Fish Camp Surgery

By Mike Zusman

Our third day of fishing on a remote Canadian lake saw us running out of time, beer, and patience. Unable to conjure up the gator-sized pike we were after, the best we could do was conjure up more beer. Four 30-packs of Molson arrived on the next float plane into camp, accompanied by a .22 rifle the guides requested for use as a bear deterrent.

Canadian bear spray, I joked to myself. 

The next afternoon, many Molsons deep, the pike still managed to elude us, and our spirits were low. Out of desperation, my friend JT reached into his tacklebox and produced the largest Rapala I’d ever seen. Resembling a juvenile walleye, it was a foot long, and had three treble hooks the size of baby hands. Only a monster pike would dare attack this lure.

Fishing from the bow of our small Lund, I could sense the big-ass Rapala whipping behind my head each time JT brought his rod back to cast. 

“Dude, take it easy back there?” I yelled. “You’re gonna get me in the neck with that thing!”

“Don’t be a wuss, Mike,” JT replied, rolIing his eyes.

On his next cast, three hooks buried in my upper back.

As I exhausted my vocabulary of foul language, JT started the outboard and sheepishly captained us back to camp. 

Once situated in the main cabin, the old man who ran the place examined the hooks in my back with the camp chef. She was young and strong, and in addition to her chef duties, was a firefighter and EMT. 

“We’re gonna have to cut ‘em, but I can’t stitch ‘em,” she said.

“I don’t think we need to cut him just yet,” the old man said with an air of experience and wisdom. “Get me wire cutters and monofilament, please. And a bottle of Crown.”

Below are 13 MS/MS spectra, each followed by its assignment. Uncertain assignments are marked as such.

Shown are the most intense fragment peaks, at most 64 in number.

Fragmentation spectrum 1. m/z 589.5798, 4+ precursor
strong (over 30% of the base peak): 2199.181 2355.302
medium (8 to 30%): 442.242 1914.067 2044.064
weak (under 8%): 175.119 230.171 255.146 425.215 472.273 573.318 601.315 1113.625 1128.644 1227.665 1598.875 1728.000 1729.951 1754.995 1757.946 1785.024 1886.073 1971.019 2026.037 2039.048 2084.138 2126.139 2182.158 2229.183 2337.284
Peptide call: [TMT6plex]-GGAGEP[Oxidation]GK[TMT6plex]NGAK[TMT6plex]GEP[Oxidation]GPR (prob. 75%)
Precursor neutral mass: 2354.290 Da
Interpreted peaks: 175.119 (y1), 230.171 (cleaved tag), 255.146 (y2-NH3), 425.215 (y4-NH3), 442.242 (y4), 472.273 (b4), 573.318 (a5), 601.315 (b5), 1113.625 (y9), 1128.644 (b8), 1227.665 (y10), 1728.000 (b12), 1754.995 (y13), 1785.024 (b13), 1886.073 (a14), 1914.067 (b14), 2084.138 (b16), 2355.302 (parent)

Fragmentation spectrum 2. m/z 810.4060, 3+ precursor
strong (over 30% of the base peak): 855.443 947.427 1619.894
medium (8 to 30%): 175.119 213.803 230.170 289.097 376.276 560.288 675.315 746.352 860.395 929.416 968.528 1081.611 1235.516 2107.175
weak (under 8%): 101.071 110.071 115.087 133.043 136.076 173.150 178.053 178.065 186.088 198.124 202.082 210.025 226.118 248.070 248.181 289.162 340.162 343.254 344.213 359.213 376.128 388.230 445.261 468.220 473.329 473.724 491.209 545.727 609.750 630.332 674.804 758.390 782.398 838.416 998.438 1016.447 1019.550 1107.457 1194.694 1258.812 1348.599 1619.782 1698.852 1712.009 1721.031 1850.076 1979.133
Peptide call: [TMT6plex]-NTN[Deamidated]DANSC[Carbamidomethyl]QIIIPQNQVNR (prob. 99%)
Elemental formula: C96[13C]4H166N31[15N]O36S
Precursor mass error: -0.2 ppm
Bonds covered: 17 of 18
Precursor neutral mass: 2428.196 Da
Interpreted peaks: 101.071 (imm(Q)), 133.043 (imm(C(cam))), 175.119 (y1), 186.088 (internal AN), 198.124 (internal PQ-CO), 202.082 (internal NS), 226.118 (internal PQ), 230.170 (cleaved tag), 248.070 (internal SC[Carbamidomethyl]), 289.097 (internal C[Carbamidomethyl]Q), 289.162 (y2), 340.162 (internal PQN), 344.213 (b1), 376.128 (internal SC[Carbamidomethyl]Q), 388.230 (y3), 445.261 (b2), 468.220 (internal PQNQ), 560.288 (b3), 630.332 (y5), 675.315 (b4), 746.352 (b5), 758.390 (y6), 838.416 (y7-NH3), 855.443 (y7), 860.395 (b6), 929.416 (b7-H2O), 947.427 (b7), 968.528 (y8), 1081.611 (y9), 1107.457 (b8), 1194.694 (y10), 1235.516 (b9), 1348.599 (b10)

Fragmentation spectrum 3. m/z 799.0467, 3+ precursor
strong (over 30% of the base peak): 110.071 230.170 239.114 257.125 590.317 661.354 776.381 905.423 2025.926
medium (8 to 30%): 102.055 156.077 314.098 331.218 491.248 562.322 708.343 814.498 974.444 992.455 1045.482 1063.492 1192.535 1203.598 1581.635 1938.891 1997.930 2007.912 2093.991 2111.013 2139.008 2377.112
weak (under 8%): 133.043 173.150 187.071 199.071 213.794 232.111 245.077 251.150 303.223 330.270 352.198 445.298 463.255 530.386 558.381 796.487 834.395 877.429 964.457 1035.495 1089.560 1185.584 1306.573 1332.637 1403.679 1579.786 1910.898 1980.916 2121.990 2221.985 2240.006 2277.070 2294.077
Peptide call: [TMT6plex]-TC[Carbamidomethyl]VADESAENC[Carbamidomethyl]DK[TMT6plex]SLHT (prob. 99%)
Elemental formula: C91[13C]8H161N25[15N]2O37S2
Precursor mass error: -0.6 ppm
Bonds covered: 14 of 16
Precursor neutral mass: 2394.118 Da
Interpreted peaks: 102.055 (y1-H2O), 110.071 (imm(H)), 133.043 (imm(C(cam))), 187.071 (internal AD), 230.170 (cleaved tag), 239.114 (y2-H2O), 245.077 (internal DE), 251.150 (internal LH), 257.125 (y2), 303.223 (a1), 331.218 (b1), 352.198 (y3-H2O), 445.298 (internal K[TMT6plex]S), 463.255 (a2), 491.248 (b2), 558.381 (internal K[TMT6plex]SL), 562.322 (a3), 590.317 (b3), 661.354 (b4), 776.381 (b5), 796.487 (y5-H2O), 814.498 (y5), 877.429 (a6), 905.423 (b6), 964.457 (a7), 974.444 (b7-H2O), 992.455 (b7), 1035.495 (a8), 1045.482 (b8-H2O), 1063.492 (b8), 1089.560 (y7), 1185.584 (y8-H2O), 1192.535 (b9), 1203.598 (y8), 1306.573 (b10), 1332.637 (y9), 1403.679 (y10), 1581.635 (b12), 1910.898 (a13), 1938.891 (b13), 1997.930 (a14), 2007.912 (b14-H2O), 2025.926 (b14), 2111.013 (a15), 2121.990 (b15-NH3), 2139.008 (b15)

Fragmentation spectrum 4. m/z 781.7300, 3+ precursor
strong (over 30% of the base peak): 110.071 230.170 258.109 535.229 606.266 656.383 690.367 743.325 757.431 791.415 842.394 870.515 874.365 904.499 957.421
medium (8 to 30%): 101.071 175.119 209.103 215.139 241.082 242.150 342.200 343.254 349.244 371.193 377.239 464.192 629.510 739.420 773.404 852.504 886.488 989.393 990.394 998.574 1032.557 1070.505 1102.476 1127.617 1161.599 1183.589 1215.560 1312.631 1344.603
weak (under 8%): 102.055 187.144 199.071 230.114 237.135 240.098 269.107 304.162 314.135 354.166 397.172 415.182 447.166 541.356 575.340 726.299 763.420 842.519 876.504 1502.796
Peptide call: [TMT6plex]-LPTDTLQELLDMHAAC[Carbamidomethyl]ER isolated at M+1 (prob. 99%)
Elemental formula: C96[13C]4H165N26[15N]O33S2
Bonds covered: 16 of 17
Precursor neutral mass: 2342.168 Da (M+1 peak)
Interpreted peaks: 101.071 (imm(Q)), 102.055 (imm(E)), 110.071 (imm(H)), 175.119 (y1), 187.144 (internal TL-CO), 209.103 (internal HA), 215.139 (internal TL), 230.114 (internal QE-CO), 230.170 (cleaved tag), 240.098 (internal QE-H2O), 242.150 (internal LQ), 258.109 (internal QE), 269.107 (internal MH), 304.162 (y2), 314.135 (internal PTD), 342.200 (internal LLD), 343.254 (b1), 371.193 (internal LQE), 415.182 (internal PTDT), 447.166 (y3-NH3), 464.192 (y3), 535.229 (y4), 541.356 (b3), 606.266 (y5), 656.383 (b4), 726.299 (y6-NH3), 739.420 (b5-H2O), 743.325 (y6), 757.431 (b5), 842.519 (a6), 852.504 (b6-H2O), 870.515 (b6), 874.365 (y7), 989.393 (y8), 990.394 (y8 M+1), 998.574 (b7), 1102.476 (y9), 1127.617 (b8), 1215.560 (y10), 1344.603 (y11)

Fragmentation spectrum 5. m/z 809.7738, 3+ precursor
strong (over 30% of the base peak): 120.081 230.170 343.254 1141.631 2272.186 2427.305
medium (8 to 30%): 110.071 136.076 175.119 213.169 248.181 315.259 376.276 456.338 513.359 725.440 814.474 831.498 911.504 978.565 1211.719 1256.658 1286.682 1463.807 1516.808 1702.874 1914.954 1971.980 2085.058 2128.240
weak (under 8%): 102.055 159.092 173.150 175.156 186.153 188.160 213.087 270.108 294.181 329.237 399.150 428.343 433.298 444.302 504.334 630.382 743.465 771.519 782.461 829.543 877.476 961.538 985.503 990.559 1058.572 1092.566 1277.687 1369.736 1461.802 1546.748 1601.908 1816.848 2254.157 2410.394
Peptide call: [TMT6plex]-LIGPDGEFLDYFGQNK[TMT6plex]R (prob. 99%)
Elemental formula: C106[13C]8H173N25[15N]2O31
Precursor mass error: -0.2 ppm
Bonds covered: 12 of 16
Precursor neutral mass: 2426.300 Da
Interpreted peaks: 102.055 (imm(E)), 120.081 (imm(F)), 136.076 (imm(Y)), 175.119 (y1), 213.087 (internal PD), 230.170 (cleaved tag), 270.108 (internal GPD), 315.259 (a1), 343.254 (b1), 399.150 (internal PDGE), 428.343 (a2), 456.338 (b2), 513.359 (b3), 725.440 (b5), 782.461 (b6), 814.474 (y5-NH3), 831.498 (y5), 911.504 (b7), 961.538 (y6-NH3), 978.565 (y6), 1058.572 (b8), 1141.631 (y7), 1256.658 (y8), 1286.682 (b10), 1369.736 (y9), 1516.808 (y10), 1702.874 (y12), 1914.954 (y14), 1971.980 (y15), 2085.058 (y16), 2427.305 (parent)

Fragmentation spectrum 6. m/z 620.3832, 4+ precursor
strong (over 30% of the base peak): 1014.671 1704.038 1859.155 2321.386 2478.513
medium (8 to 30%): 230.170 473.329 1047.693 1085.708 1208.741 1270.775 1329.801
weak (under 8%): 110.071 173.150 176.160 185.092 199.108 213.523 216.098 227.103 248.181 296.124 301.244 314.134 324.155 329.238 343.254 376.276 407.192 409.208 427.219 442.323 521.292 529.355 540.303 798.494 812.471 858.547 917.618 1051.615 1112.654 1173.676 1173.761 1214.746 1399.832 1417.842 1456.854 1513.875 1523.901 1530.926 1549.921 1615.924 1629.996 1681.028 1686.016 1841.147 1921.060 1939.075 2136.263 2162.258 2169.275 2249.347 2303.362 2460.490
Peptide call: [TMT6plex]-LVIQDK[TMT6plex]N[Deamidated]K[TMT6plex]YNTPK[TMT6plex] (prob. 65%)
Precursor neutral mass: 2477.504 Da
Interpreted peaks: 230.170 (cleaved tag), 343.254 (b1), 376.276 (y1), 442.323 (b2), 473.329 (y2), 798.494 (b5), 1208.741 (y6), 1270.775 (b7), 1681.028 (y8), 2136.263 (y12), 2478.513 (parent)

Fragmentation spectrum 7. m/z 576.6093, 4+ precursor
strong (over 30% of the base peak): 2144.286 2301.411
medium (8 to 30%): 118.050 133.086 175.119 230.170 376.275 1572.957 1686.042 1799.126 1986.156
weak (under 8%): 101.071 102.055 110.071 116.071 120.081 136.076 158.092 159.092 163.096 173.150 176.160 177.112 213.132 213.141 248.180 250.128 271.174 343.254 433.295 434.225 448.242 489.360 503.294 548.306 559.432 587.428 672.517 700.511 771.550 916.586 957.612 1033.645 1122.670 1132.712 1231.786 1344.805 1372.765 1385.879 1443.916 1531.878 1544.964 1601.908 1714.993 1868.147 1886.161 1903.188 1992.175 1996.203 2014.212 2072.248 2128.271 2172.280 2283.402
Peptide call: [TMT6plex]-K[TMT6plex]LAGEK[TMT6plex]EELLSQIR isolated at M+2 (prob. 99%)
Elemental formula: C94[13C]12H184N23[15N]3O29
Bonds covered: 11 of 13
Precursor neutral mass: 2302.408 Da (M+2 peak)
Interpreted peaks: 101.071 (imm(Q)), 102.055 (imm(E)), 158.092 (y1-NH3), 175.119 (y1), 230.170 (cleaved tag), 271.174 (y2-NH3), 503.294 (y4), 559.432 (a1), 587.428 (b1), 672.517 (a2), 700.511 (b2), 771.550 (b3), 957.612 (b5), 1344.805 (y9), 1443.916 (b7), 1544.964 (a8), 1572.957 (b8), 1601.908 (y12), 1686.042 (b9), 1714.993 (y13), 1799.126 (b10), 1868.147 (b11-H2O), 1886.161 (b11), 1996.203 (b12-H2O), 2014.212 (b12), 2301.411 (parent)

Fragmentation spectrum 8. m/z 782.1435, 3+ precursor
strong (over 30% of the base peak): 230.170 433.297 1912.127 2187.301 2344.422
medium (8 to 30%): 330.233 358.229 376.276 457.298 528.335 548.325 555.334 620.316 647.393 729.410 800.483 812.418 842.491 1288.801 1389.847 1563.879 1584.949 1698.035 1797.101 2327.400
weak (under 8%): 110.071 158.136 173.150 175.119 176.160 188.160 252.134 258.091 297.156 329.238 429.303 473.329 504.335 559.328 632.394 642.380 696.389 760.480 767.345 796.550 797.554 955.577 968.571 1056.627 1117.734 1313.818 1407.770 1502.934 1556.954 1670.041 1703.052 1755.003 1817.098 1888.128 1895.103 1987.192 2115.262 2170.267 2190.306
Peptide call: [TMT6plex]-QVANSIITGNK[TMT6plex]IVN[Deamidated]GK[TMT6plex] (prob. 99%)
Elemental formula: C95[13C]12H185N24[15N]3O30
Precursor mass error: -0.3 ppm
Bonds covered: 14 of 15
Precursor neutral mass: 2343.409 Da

The chef brought everything as requested to the table. The old man took a swig of Crown and placed the bottle out of my reach. 

“Ok, are you ready?” he asked, slapping my back before a brief pep talk. “We’re gonna pop these suckers out of your back alright, eh?” 

I looked longingly at the bottle of Crown. 

“Oh you want some of that do ya?” he chuckled, and slid the bottle over to me. I took a few swigs while a small crowd of fishermen and camp employees gathered. Feeling ready, I laid my head in my arms, face down on the table, and the old man got to work.

I felt pressure as the wire cutters tugged on each treble hook, splitting them until three single hooks remained. Next, he worked each hook with strands of mono, putting downward pressure on the barbs, while attempting to yank each one out. More a game of chance than a medical procedure, the old man failed many times before each hook came free.

On each failure, the crowd flinched in horror and amusement before gathering its composure ahead of the next attempt. When the old man was successful, his arms flailed, the hook went flying, and the small crowd erupted in cheers. 

On the final successful extraction, I jumped from my seat, shirtless and drunk, and quickly located JT amidst the group. I tackled him to the floor, and beat his ass in brotherly fashion. The crowd was amused, but the show had come to an end.

With plenty of daylight left in the long summer evening, we got back on the water to fish and drink until dark.

After we tied up the boat, I began stumbling to my cabin. Stepping onto dry land, I felt a presence looming. Something even darker than the night was nearby in the tall weeds at the water’s edge. With rational thought muted by whiskey and beer, I stepped closer to the darkness until I realized it was a black bear. The bear was sitting on its ass, licking and eating weeds covered in fry oil that was dumped a few days earlier. 

“Hey JT check it out man, a b-” I was cut short by a tug on my neck as JT grabbed my collar from behind, yanking me away from the omnivore. We hustled back to the cabin without further incident, where I promptly passed out. We were now even.




From the FE Films Archive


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